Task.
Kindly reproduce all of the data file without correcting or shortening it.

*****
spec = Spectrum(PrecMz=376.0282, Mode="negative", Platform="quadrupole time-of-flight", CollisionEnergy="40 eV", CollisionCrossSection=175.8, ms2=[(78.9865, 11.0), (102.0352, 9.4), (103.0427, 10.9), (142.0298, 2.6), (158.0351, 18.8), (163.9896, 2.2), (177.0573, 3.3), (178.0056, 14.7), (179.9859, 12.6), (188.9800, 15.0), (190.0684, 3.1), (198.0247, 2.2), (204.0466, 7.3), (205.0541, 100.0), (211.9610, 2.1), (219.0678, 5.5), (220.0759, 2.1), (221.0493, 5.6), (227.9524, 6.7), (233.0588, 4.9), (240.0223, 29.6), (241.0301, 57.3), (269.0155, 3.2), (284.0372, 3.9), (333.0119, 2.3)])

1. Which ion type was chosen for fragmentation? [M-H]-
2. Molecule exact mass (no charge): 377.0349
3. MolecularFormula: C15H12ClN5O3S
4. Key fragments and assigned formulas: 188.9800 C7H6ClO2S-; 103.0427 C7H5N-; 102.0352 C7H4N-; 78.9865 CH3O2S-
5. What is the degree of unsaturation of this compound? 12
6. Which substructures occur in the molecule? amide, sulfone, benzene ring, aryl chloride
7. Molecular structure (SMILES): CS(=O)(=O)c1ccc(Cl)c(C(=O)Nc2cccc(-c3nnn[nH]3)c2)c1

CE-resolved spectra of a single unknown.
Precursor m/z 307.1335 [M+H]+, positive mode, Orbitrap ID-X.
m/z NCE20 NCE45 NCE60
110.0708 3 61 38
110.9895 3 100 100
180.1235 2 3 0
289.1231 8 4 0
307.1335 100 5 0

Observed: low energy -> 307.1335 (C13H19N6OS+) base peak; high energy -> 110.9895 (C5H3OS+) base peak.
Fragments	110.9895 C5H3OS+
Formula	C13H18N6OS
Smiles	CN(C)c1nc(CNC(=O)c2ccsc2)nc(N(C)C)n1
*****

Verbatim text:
spec = Spectrum(PrecMz=376.0282, Mode="negative", Platform="quadrupole time-of-flight", CollisionEnergy="40 eV", CollisionCrossSection=175.8, ms2=[(78.9865, 11.0), (102.0352, 9.4), (103.0427, 10.9), (142.0298, 2.6), (158.0351, 18.8), (163.9896, 2.2), (177.0573, 3.3), (178.0056, 14.7), (179.9859, 12.6), (188.9800, 15.0), (190.0684, 3.1), (198.0247, 2.2), (204.0466, 7.3), (205.0541, 100.0), (211.9610, 2.1), (219.0678, 5.5), (220.0759, 2.1), (221.0493, 5.6), (227.9524, 6.7), (233.0588, 4.9), (240.0223, 29.6), (241.0301, 57.3), (269.0155, 3.2), (284.0372, 3.9), (333.0119, 2.3)])

1. Which ion type was chosen for fragmentation? [M-H]-
2. Molecule exact mass (no charge): 377.0349
3. MolecularFormula: C15H12ClN5O3S
4. Key fragments and assigned formulas: 188.9800 C7H6ClO2S-; 103.0427 C7H5N-; 102.0352 C7H4N-; 78.9865 CH3O2S-
5. What is the degree of unsaturation of this compound? 12
6. Which substructures occur in the molecule? amide, sulfone, benzene ring, aryl chloride
7. Molecular structure (SMILES): CS(=O)(=O)c1ccc(Cl)c(C(=O)Nc2cccc(-c3nnn[nH]3)c2)c1

CE-resolved spectra of a single unknown.
Precursor m/z 307.1335 [M+H]+, positive mode, Orbitrap ID-X.
m/z NCE20 NCE45 NCE60
110.0708 3 61 38
110.9895 3 100 100
180.1235 2 3 0
289.1231 8 4 0
307.1335 100 5 0

Observed: low energy -> 307.1335 (C13H19N6OS+) base peak; high energy -> 110.9895 (C5H3OS+) base peak.
Fragments	110.9895 C5H3OS+
Formula	C13H18N6OS
Smiles	CN(C)c1nc(CNC(=O)c2ccsc2)nc(N(C)C)n1